Katherine Donnelly, Irish Independent (Dublin), April 5, 2010
ALMOST half of teachers in some post-primary schools have recently reported a racist incident, new research reveals.
Rising unemployment has made racism a bigger problem among teenage students, according to the survey.
It is worse in Dublin, in schools with higher numbers of students from migrant backgrounds and in areas suffering high rates of joblessness.
There are more than 48,000 migrant students from over 160 different nationalities in Irish second-level schools/colleges, predominantly in urban areas.
Marketing company Behaviour and Attitudes conducted the research among members of the Teachers’ Union of Ireland (TUI) on the issue of interculturalism, racism and resources for minority ethnic students.
TUI represents about one-third of second-level teachers, employed in VEC and community and comprehensive schools, as well as lecturers in further-education colleges and institutes of technology.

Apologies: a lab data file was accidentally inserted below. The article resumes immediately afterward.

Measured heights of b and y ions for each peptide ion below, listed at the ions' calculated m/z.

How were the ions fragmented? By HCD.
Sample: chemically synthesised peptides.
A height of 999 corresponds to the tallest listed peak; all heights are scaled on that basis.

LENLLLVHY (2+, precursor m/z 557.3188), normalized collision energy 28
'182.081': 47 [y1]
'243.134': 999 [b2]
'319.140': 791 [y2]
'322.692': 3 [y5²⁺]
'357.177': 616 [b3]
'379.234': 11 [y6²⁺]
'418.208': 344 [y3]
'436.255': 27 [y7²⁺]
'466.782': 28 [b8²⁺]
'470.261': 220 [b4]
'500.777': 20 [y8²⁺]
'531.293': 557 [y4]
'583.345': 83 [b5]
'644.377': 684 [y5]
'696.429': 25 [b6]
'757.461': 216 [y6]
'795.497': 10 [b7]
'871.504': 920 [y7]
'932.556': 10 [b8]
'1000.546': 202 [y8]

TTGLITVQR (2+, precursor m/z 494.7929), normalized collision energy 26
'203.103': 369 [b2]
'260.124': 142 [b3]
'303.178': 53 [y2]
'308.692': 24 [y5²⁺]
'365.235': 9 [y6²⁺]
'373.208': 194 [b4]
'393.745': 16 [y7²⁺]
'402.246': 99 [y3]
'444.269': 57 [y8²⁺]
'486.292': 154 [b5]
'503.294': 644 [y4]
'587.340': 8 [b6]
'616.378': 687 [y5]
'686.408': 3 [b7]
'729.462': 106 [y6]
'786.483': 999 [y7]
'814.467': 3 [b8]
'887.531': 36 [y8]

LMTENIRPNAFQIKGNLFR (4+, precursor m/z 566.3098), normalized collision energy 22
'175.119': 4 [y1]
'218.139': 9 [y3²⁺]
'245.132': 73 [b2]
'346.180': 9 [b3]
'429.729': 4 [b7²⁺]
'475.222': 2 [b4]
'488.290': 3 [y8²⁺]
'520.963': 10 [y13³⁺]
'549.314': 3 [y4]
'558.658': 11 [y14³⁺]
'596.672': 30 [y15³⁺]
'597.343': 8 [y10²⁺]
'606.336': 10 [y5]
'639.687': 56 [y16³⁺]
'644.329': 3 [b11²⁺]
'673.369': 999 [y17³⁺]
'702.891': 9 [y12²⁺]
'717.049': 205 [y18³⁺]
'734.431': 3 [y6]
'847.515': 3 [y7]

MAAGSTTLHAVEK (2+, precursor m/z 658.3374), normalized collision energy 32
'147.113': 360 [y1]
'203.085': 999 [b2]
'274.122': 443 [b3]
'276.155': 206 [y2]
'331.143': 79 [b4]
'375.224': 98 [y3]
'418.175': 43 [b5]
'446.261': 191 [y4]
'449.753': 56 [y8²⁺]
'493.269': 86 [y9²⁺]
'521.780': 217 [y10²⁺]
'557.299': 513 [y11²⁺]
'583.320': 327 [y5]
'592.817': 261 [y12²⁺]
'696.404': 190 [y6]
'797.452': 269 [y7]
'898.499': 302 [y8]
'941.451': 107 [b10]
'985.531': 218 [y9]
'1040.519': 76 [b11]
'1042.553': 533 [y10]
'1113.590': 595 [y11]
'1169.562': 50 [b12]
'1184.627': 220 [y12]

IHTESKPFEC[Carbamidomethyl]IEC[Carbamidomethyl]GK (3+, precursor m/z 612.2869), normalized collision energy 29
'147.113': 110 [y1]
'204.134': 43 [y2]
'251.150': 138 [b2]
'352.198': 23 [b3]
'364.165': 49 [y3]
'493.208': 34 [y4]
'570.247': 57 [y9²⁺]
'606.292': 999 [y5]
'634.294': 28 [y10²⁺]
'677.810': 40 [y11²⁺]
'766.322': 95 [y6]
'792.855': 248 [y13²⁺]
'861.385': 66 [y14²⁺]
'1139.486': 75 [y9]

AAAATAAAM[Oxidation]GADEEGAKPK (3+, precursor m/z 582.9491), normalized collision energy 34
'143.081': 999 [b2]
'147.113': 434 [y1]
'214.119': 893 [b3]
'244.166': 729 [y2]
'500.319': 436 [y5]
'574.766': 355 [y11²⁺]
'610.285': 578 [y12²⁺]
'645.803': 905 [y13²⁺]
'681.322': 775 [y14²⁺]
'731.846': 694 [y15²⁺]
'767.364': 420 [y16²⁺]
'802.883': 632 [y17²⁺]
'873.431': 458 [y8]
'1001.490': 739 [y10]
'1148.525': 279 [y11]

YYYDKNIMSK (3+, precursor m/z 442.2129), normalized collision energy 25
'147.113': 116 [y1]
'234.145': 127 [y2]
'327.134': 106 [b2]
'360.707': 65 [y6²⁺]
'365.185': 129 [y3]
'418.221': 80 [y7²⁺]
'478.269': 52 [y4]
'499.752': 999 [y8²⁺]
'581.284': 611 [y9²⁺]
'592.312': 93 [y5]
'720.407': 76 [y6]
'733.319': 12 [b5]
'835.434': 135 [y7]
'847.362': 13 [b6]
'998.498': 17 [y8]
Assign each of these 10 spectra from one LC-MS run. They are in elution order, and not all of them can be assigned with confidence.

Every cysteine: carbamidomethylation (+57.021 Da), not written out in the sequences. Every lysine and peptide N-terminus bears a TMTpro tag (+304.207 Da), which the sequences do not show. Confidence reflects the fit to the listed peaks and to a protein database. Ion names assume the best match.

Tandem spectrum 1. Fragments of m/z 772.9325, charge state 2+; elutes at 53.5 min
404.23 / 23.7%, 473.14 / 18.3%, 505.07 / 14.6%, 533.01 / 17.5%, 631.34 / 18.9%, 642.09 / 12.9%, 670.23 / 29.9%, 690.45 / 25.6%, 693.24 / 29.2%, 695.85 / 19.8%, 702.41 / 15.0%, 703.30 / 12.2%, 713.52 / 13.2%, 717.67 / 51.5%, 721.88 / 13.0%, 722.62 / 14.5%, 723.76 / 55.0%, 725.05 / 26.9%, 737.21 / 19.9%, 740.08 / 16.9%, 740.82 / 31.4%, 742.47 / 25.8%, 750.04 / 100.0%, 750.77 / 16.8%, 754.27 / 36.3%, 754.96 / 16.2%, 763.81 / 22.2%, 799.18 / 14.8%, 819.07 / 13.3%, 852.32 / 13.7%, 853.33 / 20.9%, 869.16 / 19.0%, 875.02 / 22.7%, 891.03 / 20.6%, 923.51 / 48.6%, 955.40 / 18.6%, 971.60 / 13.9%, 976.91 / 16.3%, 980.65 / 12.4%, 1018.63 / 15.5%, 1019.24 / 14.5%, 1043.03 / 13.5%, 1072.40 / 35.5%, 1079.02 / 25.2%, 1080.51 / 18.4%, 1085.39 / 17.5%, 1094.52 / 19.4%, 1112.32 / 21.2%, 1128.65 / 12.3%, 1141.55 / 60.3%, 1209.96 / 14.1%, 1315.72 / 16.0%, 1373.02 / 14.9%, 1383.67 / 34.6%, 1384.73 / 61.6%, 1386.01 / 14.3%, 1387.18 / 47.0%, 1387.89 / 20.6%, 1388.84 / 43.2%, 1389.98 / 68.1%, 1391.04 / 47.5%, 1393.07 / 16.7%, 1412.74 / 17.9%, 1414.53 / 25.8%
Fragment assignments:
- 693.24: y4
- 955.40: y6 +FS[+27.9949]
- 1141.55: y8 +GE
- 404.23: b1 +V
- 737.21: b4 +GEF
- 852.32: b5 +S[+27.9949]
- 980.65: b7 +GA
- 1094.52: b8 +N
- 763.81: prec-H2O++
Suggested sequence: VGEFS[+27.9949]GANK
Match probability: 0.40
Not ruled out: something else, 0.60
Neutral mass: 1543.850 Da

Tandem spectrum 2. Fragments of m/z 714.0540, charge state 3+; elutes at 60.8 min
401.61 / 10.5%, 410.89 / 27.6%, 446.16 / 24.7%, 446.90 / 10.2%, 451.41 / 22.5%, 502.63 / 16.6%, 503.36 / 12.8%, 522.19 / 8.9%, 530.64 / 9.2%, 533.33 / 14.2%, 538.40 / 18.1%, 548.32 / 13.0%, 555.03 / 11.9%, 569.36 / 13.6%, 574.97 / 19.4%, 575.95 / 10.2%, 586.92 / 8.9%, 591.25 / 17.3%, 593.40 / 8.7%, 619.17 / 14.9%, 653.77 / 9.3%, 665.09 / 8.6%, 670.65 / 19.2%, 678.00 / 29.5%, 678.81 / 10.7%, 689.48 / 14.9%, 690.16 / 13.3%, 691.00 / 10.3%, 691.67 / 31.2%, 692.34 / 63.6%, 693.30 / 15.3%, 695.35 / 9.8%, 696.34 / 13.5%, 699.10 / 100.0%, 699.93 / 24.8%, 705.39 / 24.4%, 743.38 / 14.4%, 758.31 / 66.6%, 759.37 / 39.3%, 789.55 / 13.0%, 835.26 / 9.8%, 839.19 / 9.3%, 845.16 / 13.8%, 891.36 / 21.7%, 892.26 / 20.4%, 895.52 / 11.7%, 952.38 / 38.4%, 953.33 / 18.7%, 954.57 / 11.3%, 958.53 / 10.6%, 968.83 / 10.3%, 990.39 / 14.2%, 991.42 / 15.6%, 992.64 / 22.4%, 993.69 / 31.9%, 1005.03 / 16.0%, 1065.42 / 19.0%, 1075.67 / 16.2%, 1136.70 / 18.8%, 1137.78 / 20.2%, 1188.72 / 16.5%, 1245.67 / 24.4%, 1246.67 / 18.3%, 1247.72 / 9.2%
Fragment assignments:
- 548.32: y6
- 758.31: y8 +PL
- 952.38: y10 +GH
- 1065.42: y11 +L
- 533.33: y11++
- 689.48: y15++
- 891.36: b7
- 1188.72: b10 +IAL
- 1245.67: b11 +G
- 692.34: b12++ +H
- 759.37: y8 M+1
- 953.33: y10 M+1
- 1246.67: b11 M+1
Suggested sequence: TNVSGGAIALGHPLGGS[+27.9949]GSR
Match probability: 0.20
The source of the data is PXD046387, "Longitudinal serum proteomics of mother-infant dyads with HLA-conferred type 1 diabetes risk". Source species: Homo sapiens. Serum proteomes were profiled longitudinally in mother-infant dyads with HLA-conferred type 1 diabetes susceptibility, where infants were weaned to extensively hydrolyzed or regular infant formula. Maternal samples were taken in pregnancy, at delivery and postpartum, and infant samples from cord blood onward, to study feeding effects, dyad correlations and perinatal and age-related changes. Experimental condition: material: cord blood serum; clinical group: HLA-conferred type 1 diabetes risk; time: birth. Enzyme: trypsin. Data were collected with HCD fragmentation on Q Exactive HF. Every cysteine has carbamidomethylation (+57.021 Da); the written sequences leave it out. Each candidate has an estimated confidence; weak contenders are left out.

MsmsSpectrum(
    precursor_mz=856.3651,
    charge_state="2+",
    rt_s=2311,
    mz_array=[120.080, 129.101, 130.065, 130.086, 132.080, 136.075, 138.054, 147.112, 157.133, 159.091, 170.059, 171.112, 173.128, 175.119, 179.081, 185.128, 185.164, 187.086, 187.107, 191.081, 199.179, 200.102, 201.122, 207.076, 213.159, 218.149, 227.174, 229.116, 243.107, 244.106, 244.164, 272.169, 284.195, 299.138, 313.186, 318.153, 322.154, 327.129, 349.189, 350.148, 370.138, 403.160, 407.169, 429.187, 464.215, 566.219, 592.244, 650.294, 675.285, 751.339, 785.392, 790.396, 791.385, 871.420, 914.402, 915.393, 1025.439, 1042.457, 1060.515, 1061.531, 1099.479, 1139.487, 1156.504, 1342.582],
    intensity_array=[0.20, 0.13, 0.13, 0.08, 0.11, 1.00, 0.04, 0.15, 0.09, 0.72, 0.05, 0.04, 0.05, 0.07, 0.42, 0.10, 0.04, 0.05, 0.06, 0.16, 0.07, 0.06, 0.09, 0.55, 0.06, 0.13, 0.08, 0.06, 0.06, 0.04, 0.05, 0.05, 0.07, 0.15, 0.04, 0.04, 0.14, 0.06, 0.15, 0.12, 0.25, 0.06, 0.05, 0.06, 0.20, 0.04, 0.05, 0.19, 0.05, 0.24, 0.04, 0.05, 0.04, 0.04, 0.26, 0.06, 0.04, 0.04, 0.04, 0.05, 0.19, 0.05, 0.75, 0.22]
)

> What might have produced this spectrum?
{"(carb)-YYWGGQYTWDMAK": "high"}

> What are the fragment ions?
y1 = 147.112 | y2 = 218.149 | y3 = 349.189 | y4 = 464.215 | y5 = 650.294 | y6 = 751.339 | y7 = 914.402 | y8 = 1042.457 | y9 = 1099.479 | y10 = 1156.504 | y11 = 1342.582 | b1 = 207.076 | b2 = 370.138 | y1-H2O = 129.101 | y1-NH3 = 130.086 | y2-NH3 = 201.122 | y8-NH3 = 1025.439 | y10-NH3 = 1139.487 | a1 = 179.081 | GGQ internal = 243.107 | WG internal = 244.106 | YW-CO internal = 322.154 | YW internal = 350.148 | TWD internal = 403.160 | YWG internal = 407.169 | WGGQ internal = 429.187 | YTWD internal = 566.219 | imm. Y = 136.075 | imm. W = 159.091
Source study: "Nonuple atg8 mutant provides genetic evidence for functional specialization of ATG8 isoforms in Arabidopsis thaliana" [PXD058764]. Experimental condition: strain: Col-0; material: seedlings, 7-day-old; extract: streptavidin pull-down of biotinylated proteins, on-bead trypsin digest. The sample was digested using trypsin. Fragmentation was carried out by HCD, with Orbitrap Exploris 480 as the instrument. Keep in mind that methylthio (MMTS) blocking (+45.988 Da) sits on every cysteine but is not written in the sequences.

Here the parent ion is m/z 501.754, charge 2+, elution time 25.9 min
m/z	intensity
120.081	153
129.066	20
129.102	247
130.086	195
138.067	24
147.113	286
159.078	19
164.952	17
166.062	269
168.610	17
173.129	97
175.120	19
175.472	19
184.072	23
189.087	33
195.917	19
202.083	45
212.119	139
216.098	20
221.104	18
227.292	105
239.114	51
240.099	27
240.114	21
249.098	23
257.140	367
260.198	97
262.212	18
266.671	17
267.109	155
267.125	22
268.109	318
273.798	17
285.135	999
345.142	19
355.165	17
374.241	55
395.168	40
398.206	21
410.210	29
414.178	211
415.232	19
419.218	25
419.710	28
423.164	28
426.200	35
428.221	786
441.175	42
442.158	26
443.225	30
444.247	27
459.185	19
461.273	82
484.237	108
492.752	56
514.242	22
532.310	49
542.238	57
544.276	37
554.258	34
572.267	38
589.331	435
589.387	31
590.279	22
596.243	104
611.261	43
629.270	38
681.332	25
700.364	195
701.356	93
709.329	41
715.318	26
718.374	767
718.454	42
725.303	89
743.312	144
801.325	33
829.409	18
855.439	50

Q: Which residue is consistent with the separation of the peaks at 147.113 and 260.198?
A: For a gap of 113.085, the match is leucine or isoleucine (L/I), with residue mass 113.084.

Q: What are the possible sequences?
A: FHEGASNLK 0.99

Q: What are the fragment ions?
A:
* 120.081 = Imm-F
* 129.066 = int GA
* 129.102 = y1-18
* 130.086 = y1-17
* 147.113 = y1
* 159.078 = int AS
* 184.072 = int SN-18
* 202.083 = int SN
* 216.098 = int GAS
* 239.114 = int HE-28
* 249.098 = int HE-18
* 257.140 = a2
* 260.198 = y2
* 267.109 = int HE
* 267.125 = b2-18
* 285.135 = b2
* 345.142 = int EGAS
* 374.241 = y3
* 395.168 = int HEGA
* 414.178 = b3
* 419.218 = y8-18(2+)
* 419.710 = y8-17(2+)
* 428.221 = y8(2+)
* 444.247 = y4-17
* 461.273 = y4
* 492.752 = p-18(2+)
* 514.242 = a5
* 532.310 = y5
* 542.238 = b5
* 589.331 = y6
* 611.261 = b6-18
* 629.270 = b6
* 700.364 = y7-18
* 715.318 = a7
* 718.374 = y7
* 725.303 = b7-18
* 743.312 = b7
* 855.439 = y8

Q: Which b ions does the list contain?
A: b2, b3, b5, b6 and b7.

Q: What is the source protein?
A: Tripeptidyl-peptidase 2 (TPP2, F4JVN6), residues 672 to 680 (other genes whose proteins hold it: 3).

The post-primary schools in which they teach have a higher proportion of minority ethnic students than those in the voluntary secondary sector, traditionally run by religious groups.
According to the survey, 46pc of teachers in community and comprehensive schools were aware of an incident of racism in the month prior to the survey last year, compared with 40pc of those in VEC schools.
It found the influx of pupils from migrant backgrounds has presented particular challenges for schools, including racist behaviour and intimidation.
African children were perceived to be subjected to more incidents. Racist incidents also occur between different nationalities, particularly in schools with large populations of minority ethnic pupils, with examples of eastern European children taunting African/Indian/Pakistani children.
One-in-three teachers reported that their schools did not have a policy to deal with racism.
TUI deputy general secretary Annette Dolan warned of the impact of education cuts on schools. She said that key middle management posts played a vital role in promoting interculturalism and that the ongoing block on appointments to these positions would have devastating effects.
“While the various cutbacks inflicted on the education sector have had a severe impact on all students, minority ethnic students have been disproportionately hit by government cutbacks,” Ms Dolan said.
“In addition, specific supports for these students have been asset stripped in the Government’s slash-and-burn approach to education over the past 18 months.”